From Green Right Now Reports
Obesity contributes to diabetes, hypertension and heart disease.
This we know from numerous studies and clinical observations.
Soon, however, another major illness may be confirmed on the list of those triggered or worsened by obesity: Colon cancer, the second leading cancer killer in the United States (after lung cancer).
Gastroenterologists fear that dietary risk factors may account for as many as 90 percent of colorectal cancers and they’ve teamed up with the Campaign to End Obesity (CEO) to spread the news that people with a higher Body Mass Index (BMI) should take extra care to get colorectal monitoring.
Recent studies “suggest that about one-quarter of colorectal cancer cases could be avoided by following a healthy lifestyle,” said Lawrence R. Schiller, president of the American College of Gastroenterology (ACG), in a news statement on the new education program.
While working to improve their diet — by eating less fatty food and more whole grains and fruits and vegetables — Americans who are overweight should take the next step of speaking with their doctor about colon cancer screenings.
“Consumers need to understand the link between a higher Body Mass Index and colorectal cancer, take this risk factor seriously, and talk to their doctor about colorectal cancer tests,” he said in a statement last week.
“Obesity is the precursor to an array of serious diseases, among them colorectal cancer,” said Stephanie Silverman, co-founder of the Campaign to End Obesity. “With two thirds of adults struggling with being overweight or obese, it is essential people understand their long-term health. Fortunately, we have available many useful and practical tools to help people. Screening is one of the most powerful weapons at-hand for preventing colorectal cancer and obesity.”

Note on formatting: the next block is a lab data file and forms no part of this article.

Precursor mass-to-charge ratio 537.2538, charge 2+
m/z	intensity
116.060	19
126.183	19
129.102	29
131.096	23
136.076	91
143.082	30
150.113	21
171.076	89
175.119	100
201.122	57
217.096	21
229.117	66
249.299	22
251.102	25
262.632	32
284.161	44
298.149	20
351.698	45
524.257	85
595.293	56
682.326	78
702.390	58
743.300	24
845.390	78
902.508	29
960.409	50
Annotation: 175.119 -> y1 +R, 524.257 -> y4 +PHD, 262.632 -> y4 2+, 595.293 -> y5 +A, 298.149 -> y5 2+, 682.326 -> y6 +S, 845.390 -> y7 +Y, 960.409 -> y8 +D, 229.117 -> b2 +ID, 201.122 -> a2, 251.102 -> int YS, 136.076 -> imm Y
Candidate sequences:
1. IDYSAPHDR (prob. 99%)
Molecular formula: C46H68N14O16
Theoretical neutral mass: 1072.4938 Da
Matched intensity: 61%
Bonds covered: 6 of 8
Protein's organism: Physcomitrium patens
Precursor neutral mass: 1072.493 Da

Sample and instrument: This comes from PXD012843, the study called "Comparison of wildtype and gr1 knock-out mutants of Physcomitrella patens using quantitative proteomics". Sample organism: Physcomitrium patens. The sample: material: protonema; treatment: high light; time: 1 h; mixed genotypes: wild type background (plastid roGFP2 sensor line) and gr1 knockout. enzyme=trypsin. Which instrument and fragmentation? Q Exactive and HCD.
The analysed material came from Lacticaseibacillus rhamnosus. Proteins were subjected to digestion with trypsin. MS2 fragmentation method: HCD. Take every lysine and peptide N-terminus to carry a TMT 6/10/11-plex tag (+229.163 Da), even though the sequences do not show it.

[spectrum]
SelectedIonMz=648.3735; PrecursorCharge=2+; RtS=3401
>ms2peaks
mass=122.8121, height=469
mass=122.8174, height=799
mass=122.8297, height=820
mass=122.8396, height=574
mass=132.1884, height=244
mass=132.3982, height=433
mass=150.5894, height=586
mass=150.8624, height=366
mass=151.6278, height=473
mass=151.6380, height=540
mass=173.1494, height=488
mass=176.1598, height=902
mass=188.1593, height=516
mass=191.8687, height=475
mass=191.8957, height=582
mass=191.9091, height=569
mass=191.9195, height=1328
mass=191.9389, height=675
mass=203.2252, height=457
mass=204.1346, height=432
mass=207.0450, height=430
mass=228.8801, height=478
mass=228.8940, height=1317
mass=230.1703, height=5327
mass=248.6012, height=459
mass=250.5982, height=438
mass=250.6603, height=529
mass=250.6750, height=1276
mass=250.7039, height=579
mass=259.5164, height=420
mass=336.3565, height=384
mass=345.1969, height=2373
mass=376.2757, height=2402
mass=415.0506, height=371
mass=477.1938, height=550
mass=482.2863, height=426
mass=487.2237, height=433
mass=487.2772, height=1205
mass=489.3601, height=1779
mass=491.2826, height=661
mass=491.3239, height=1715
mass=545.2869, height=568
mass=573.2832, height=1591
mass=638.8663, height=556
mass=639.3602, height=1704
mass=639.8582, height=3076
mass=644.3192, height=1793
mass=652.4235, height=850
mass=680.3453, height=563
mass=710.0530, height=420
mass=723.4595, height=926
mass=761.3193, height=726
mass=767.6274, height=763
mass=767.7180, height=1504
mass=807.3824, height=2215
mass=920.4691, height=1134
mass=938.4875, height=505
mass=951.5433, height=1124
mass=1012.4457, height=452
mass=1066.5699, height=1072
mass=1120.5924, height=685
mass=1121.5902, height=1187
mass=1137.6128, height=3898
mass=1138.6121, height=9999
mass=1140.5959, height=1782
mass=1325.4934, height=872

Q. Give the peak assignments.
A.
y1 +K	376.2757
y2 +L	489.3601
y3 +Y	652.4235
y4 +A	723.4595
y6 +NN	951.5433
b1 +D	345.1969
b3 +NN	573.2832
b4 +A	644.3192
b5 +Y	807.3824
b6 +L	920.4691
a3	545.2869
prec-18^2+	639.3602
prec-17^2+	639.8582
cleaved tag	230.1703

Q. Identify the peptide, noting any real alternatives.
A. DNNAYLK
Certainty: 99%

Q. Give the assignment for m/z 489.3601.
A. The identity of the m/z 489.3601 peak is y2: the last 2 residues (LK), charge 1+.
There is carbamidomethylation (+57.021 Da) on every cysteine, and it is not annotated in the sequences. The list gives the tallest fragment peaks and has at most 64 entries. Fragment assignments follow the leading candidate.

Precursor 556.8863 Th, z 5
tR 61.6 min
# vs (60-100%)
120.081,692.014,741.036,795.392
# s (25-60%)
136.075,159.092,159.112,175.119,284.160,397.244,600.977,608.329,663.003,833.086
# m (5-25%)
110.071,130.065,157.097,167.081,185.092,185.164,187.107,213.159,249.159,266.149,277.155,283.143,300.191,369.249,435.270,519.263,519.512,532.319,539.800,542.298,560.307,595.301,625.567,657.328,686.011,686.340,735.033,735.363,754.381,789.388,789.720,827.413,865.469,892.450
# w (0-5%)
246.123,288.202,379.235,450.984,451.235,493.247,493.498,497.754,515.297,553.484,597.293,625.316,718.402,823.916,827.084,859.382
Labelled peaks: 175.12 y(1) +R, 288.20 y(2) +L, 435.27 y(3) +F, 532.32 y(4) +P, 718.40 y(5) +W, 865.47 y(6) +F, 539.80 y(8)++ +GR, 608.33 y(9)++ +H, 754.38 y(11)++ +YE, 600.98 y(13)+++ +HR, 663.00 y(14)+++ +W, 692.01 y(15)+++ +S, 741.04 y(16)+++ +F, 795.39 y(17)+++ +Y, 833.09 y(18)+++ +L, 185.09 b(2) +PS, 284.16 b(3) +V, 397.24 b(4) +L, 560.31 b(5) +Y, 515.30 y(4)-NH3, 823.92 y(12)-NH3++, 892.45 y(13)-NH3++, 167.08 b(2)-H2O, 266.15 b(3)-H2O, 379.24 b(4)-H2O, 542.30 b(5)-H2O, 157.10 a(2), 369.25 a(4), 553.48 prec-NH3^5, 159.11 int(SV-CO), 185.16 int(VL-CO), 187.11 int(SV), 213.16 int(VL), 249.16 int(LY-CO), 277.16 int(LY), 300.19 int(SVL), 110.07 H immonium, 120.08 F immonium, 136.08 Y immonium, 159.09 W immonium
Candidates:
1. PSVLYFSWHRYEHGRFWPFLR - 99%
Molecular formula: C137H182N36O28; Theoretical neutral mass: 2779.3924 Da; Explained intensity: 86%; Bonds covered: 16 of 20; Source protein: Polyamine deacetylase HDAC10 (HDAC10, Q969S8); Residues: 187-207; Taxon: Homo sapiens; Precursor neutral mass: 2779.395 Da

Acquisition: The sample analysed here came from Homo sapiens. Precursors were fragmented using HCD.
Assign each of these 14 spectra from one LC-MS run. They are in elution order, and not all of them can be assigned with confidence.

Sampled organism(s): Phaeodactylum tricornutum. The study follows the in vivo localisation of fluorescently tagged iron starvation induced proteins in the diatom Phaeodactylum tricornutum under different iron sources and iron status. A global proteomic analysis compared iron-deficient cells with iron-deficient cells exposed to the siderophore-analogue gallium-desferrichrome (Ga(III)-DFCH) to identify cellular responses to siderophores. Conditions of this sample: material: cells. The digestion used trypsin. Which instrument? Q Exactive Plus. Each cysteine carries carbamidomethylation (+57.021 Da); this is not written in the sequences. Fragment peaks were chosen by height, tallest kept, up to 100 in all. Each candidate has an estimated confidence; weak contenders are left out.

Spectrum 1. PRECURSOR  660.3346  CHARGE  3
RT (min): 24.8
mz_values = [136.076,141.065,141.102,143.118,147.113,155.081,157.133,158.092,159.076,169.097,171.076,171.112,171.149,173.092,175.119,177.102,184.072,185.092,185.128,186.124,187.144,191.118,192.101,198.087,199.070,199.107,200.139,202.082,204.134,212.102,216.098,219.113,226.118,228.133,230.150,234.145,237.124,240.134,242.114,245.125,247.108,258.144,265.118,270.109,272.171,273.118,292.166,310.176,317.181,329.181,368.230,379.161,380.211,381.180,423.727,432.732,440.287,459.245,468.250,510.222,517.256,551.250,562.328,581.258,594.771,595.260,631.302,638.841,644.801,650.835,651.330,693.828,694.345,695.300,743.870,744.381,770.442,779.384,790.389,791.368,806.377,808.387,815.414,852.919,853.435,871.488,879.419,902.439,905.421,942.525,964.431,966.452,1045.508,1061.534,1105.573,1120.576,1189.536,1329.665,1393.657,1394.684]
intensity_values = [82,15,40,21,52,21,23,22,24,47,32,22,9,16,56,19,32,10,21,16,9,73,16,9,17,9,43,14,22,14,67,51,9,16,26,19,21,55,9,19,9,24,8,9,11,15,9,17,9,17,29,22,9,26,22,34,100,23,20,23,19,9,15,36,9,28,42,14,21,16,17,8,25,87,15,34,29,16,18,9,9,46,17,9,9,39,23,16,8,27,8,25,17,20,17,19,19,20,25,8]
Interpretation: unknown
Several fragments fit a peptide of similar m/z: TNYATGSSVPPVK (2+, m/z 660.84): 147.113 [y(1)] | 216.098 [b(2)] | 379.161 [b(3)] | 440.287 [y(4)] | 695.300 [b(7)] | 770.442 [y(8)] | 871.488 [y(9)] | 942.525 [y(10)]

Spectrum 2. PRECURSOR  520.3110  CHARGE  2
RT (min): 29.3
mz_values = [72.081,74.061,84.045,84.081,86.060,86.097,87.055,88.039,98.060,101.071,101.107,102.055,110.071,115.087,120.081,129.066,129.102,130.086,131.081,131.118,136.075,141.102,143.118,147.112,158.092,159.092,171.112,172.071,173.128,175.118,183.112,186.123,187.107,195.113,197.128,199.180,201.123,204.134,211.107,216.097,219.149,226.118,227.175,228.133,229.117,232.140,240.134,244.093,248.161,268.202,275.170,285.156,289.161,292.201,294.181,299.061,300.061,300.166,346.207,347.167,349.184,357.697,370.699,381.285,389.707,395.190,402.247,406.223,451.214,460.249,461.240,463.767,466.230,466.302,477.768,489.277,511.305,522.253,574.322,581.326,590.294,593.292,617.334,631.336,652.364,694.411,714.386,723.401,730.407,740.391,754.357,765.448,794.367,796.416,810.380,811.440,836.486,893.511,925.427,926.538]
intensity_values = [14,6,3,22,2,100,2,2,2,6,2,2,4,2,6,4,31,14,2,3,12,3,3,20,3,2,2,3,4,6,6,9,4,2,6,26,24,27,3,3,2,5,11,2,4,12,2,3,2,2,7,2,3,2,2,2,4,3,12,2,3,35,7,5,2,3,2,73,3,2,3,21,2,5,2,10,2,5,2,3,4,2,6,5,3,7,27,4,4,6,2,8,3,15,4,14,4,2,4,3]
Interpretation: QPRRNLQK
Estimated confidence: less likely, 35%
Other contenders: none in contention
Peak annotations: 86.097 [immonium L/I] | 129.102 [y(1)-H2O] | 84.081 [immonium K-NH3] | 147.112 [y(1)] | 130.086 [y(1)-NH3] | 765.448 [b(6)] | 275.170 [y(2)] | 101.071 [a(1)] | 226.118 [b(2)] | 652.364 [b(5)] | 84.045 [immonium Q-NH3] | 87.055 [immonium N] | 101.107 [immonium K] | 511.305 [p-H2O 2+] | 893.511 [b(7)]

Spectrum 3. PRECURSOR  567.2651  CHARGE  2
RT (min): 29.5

The education effort aims to help patients understand that medical studies are finding a link between colorectal cancer mortality and metabolic syndrome, a collection of diseases that tend to appear together and increase the risk of having other related illnesses.
Researchers are currently looking at the emerging link between obesity-induced insulin resistance and “hyperinsulinemia” and the development of colorectal cancer.
This all suggests that losing weight, to reduce one’s insulin dependence, could therefore also greatly reduce a person’s risk of colorectal cancer and polyps.
These are the ACG’s screening guidelines:
The ACG recommends that men and women at average risk for colorectal cancer begin screening at age 50. African-Americans should begin colorectal cancer screening at 45. The 2009 ACG evidence-based colorectal cancer screening guidelines distinguish between cancer prevention tests and cancer detection tests. Cancer prevention tests are preferred over detection tests. Colonoscopy every 10 years is the preferred colorectal cancer prevention test.